Great skating is obviously a skill that helps in any position in hockey. That being the case, it will come up again in a case for a winger. But no one covers more ice than a centerman, who usually plays deep in the offensive zone and works back down low when in the defensive zone. Henrique is a very fluid skater with good jump as well as a good top speed.
Henrique proved to be a good defensive player as well as having offensive upside. All forwards should be defensively responsible, but the center is typically more involved in the backcheck than the two wingers.
Incidentally, while looking through scoring footage, I found a great clip of Henrique stripping Jagr on a back check. The play ultimately lead to a Kovalchuk goal.
Flyers vs Devils 3/11/12
Strong in front of both nets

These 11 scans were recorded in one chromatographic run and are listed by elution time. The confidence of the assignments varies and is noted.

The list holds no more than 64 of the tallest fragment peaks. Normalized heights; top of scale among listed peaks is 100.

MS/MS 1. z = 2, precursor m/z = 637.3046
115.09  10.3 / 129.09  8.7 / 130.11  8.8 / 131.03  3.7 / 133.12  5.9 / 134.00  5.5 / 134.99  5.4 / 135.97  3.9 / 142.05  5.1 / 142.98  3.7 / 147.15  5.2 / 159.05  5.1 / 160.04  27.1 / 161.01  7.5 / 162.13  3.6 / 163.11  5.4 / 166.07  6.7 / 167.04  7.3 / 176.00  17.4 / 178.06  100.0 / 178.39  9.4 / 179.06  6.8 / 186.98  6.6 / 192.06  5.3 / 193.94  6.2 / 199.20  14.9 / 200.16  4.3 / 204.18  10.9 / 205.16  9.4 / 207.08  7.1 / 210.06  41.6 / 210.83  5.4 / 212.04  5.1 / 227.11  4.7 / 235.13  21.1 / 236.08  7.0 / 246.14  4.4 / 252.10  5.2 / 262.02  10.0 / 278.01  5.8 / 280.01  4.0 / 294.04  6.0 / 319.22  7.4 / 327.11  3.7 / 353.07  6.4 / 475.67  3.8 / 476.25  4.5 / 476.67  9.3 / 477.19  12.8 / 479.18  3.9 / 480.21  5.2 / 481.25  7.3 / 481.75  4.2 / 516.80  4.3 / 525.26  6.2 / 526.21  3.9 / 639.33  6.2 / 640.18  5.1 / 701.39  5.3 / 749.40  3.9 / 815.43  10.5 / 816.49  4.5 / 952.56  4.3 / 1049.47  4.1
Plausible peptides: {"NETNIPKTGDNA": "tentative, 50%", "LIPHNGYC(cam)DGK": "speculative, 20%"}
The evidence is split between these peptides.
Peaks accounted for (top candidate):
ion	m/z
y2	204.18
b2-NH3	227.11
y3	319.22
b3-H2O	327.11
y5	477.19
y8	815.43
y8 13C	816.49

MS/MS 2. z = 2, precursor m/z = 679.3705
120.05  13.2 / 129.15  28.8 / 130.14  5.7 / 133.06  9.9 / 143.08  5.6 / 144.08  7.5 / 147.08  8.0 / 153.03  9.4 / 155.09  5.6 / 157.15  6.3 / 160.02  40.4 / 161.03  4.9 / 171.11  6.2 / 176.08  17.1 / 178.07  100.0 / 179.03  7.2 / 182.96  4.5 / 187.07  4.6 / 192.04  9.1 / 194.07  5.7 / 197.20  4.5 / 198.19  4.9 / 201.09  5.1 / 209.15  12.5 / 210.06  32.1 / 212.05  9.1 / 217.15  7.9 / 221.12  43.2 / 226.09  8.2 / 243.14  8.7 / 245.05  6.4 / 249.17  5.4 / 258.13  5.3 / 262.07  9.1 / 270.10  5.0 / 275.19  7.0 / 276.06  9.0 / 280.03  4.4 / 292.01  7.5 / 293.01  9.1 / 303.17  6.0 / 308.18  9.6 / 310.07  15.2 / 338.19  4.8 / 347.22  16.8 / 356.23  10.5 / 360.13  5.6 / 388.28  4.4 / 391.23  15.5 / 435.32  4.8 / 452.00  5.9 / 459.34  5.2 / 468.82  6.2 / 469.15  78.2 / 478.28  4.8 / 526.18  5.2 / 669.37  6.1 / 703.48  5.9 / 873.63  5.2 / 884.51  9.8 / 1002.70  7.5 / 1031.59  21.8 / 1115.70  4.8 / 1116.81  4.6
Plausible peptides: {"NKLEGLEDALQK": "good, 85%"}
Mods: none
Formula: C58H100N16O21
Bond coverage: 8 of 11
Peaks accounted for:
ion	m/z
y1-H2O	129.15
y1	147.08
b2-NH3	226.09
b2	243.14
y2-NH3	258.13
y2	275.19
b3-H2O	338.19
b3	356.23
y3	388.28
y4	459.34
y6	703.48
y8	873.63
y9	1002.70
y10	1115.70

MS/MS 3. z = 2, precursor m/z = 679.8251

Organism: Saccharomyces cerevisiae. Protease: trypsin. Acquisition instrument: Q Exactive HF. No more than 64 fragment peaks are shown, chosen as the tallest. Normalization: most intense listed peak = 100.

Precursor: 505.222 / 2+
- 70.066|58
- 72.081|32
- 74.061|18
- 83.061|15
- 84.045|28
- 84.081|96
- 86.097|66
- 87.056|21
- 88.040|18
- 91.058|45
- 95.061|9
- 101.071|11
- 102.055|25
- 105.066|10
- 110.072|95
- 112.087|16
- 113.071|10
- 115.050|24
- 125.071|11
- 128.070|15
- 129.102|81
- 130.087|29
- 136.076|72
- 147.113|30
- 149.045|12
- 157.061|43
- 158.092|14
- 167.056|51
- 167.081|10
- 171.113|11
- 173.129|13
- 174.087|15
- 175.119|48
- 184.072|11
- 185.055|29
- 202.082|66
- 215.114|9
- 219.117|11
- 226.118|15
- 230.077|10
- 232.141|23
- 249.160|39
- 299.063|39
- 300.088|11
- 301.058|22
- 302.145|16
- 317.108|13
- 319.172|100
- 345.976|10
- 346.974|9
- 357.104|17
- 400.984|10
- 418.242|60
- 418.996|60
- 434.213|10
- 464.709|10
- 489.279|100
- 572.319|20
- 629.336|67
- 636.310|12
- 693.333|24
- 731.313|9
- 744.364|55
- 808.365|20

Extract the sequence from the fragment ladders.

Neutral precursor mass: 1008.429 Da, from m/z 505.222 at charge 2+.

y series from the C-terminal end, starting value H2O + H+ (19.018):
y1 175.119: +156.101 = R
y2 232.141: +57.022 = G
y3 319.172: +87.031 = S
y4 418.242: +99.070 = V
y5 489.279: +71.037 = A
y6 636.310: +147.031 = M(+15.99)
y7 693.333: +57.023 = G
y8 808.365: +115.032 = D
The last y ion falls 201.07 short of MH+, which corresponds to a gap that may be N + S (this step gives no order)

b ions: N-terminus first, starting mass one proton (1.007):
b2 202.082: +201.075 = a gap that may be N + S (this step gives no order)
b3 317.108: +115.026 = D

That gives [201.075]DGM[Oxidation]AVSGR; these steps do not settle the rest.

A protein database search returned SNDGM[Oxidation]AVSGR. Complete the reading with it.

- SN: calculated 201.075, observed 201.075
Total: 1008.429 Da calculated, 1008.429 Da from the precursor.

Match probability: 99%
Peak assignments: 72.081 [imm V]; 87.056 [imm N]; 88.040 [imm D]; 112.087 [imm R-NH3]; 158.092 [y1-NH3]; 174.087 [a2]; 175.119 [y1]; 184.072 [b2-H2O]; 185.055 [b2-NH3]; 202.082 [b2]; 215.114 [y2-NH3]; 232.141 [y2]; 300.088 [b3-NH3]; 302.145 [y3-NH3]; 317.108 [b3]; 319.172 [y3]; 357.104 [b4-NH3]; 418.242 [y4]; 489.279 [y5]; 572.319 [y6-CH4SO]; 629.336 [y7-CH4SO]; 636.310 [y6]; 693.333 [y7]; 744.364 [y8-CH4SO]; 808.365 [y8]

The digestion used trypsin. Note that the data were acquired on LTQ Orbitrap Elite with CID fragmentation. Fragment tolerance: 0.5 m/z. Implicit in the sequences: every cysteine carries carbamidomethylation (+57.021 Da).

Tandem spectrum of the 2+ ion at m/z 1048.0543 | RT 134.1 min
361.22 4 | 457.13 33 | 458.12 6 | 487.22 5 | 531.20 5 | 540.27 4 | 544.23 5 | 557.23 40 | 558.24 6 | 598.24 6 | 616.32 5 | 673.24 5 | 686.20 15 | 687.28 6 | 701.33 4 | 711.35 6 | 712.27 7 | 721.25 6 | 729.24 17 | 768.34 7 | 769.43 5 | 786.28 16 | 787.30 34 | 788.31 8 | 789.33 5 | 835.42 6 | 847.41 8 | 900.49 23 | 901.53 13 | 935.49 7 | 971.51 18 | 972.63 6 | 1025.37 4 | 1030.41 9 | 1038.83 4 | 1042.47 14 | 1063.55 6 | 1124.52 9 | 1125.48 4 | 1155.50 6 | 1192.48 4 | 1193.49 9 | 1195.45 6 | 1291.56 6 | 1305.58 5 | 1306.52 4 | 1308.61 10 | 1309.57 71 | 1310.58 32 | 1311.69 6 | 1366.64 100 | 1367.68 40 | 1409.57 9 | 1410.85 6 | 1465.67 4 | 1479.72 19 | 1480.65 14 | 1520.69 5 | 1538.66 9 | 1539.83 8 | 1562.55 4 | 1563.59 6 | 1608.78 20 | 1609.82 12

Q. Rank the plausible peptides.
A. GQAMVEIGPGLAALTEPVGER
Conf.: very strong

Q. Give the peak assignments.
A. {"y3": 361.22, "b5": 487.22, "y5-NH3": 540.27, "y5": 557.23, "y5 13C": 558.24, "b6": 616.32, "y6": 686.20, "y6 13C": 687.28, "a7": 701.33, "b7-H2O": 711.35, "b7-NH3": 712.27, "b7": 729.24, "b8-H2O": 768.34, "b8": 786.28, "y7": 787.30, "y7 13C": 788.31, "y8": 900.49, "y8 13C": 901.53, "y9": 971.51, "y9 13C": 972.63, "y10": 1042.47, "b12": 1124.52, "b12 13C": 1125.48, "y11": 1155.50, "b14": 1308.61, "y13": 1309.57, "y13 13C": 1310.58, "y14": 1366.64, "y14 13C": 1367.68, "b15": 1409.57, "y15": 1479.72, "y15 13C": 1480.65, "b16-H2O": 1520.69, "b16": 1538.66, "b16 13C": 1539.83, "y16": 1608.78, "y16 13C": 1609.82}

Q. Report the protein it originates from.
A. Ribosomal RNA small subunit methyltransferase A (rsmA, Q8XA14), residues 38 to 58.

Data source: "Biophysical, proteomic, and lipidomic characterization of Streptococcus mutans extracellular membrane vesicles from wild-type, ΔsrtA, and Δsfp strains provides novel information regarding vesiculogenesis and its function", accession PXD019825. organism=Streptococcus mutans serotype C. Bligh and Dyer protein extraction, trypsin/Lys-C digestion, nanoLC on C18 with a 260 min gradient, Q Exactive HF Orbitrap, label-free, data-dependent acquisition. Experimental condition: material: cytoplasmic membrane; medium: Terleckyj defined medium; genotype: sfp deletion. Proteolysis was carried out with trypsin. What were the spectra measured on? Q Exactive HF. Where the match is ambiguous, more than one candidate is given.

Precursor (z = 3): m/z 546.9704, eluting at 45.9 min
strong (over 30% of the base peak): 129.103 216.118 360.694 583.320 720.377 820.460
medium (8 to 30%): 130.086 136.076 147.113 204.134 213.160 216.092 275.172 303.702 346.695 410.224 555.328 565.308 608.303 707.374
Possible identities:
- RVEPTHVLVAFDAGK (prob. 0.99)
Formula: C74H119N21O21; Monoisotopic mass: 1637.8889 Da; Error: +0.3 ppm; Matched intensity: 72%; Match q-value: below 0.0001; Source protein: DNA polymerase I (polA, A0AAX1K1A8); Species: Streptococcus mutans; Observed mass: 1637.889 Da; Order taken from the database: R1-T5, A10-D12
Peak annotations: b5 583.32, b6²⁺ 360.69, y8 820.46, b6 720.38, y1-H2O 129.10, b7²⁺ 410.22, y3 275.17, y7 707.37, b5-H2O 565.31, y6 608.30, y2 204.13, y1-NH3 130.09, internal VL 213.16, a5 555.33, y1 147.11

On the offensive side, Henrique has shown no problems getting to the dirty areas in front of the net, screening the goalie, positioning himself for rebounds, and jockeying with defensemen. The same holds true on the defensive side of the ice. Henrique is strong in front of the net, disrupting passes and the play of the forwards around the slot and the crease. Henrique always has his stick down on the ice, and this is very beneficial to his strong play in front of both nets.
The case for a scoring winger
The kid's got finish
NJ vs LA, Game 4